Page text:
‘If I'm Going to Write a Suicide Note It Will Be Illustrated’

Artist Sumit Kumar’s workshop taught us how to make a comic strip out of our own lives.
Making a comic is child's play, even for a 52-year-old. Image: Anup Tripathi. 

Cartoonist Sumit Kumar of Kashmir Ki Kahani and Bakarmax fame, held a workshop at Indie Comix Fest in May to teach participants how to create comic books. As he put it very kindly, “All of you know how to draw. We used to draw but we stopped after a while, especially during that horrible 11th and 12th [standard years], which were torture.” The workshop was an effort on his part to help revive people's passion for drawing. “This is not an attempt at objectivity, but a perspective, [through] my journey with comics,” he said.


The creator of ‘Delhi Doodle’, a brand collaboration with Airbnb as part of their Experiences programme, excels in channelling his inner child in his work. His craftsmanship is simple and yet it takes on heavy hitters like Bhutan’s financial crisis to takes pot shots and subverts the way we speak colloquially.

The secret to a good comic strip? Simplicity. Simple tools, simple story line, simple graphics. Images: Anup Tripathi

This workshop was meant specifically for people who didn’t know how to make comics. At all. He defines a cartoonist as a “writer and illustrator, combined”, and therefore his workshop revolved around these concepts. His own writing chops are well documented in his graphic novel The Itch That You Can’t Scratch. It started out as a suicide note as he explains, “I decided if I'm going to write a suicide note it will be illustrated.” The rough draft of his life story was a three-page long comic at the time, and was called Dimag ek khaj or ‘Brain, an itch’.

Explaining how he reconnected with his passion for doodling, he described how he researched different equipment usually used to make ‘art’. In the end an old “forty-rupee potty smelling notebook” and a “ball pen” were what he settled on. One of Kumar’s slides showed what he had achieved by frantically filling that notebook. “The fear dissipated from the work here. I was afraid because there was an established way of doing things and I couldn't do that. But as soon as I moved to this point, all that came undone,” he explained. He added how he would distinguish between styles using the term dhamkau or ‘threatening’ art, citing an example of a detailed Batman comic by Jim Lee. He compared it to a relatively less dhamkau representation of Batman by Bruce Timm, pointing how he belonged to the latter’s school of execution. “Both are the same, but the one by Bruce is done with fewer lines.”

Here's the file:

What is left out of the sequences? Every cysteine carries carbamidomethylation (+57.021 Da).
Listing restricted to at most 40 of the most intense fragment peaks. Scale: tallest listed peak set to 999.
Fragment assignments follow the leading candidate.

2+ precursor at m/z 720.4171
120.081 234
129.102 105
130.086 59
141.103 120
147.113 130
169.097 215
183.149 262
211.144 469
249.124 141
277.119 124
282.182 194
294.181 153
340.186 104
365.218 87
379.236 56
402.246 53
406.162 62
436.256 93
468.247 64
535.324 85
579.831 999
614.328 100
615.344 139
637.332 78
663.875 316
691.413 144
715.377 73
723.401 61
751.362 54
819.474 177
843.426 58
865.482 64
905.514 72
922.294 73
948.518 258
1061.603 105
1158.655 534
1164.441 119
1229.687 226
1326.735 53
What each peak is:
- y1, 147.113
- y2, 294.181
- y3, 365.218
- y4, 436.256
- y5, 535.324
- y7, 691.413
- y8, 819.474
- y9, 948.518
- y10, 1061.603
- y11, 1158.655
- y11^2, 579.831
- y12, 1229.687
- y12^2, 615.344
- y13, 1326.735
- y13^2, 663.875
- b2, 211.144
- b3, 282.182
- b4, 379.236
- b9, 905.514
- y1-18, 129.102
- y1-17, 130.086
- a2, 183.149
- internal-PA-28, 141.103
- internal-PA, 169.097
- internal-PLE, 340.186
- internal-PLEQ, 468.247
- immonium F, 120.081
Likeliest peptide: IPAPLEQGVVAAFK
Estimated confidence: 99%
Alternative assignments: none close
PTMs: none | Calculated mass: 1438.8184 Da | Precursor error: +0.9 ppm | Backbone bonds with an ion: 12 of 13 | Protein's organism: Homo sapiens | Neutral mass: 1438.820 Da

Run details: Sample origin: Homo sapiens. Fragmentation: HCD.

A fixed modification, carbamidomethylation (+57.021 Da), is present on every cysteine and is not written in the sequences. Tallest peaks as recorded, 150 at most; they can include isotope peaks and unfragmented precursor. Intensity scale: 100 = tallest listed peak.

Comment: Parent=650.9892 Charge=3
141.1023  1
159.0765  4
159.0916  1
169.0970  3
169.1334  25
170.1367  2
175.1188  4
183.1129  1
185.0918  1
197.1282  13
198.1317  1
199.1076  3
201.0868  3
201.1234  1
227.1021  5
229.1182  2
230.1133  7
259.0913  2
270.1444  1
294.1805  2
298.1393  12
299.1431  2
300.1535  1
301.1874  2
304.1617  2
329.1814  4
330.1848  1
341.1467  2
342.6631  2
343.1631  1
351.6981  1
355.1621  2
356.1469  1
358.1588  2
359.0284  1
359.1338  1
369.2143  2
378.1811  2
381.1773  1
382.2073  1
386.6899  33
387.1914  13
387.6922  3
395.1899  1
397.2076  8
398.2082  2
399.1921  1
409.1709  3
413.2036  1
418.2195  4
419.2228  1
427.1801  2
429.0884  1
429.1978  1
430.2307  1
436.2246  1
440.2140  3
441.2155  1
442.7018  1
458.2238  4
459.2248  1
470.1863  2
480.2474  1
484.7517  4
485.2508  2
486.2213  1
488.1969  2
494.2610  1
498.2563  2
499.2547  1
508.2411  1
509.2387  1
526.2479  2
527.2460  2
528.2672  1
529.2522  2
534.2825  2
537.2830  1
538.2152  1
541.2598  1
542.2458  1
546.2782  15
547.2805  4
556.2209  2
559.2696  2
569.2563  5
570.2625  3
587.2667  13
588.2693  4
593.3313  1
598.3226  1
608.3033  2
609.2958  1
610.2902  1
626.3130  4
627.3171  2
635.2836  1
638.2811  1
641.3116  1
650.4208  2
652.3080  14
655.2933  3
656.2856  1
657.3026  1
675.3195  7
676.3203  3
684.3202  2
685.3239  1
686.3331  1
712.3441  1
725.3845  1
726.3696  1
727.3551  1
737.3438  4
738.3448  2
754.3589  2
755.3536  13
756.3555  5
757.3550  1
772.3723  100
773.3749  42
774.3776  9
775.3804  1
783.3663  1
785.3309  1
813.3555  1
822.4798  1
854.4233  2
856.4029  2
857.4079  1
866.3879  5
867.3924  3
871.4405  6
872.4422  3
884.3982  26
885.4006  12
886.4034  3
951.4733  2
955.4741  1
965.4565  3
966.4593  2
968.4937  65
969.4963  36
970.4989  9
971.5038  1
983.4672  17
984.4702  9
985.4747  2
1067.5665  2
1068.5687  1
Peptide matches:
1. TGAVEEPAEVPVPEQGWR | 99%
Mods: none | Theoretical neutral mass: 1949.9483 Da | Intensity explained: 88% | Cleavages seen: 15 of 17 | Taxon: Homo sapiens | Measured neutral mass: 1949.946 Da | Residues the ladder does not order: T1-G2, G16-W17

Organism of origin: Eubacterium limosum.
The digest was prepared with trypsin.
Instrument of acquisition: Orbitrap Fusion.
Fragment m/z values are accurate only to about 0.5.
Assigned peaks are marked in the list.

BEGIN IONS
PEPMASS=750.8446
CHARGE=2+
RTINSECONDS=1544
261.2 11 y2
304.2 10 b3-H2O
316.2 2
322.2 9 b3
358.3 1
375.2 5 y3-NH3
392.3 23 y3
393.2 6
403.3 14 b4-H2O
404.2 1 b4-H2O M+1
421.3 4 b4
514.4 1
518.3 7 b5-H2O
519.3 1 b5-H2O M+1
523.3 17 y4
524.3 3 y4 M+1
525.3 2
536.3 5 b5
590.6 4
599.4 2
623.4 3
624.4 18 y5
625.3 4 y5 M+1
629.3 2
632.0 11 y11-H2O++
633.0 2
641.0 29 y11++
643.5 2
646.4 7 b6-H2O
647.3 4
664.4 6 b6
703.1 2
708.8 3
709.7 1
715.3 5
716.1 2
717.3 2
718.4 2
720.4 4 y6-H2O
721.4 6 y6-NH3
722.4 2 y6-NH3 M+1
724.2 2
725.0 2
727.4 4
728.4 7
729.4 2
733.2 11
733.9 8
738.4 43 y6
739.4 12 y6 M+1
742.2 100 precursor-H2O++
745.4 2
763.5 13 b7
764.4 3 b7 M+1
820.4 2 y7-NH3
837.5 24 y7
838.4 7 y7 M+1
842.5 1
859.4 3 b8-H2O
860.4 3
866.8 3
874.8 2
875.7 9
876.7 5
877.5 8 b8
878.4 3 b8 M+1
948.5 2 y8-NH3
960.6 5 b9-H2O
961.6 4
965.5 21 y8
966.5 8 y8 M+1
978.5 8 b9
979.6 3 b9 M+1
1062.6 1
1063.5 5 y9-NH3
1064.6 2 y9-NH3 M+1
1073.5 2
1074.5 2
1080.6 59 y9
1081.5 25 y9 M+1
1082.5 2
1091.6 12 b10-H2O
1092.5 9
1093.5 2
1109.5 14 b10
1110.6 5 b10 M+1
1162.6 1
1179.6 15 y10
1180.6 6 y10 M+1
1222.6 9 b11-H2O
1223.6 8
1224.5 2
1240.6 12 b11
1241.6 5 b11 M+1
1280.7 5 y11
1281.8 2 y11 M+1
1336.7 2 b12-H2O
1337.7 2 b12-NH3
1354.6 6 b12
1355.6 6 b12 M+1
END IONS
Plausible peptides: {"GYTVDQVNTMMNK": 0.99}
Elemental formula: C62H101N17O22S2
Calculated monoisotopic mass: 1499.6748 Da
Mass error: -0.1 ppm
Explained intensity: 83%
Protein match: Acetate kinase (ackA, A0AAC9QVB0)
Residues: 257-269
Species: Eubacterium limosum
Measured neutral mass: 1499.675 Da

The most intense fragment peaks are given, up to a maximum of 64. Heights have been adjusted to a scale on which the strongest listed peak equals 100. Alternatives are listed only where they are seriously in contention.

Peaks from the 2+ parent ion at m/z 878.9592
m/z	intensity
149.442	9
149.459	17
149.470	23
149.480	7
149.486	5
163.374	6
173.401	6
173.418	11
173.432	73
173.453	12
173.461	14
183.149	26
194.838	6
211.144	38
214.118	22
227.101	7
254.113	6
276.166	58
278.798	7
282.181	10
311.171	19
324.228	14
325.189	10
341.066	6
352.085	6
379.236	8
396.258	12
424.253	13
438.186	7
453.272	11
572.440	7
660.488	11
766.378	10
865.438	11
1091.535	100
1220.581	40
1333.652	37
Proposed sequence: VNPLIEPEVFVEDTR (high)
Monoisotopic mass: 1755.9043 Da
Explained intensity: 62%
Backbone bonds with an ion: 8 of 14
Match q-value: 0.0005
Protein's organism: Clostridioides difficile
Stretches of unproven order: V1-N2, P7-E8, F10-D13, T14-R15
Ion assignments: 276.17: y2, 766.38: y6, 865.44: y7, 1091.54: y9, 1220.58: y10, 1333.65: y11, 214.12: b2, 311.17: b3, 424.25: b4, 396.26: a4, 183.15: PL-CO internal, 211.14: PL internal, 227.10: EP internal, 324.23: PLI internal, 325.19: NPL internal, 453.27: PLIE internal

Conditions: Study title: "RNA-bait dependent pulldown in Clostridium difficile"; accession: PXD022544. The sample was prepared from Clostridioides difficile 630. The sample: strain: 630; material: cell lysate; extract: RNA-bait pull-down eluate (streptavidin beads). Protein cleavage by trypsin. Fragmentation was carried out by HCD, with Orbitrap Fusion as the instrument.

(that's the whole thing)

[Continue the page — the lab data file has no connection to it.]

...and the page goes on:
Ideas come from… everywhere. Grassroots Comics is an organisation that travels to remote villages to teach people how to draw simple four panel comics. This exercise serves as an outlet for the villagers, and helps them externalise their thoughts with ease. On a trip to a village in Uttarakhand with them, Kumar was told about the daily routine of the women. “One of them made her own comic, with the first panel stating that she woke up at 5 AM. ‘My husband said go back to sleep, I've made the tea; then I woke up at 8 AM, my kids said that ‘we're ready for school, you go back to sleep, we'll have breakfast and leave on our own.’ I woke up at 11 AM and the cow had milked itself. I went back to sleep, and then I woke up in that panel.’ This is someone who has never written and drawn before. You can gauge the level of creativity that's in all of us.”

Similarly, Kumar added, “Our mothers spend their life raising us, and they often mimic popular opinion, but hide their true feelings.” He spoke of his own mother, who at 52 decided she too wanted to draw. Her comics are now lovingly displayed on a blog that Sumit maintains Motherly Comics. Some of these use him as the subject, and are meant to act as warnings for him to change his ‘bad habits’.

For those of us struggling for our own lightbulb moment, Kumar’s final exercise provided light at the end of the tunnel. It involved hitting the workshop with a barrage of facts on sewage workers, finally inviting us to create our own two-panel comic on the topic, with comic undertones. “Instead of looking at it from the point-of-view of the cleaner, look at it from the perspective of an army or nation of bacteria living in the sewers who want to protect their territory. So, they try to spread their disease to all the 'invaders'.”

I came away from the workshop understanding that a comic cannot come from a place of over-complication, obsession, or an effort to try to find the right tool or right kind of style. It has to be as simple as it can be. You just pick up a pen and draw.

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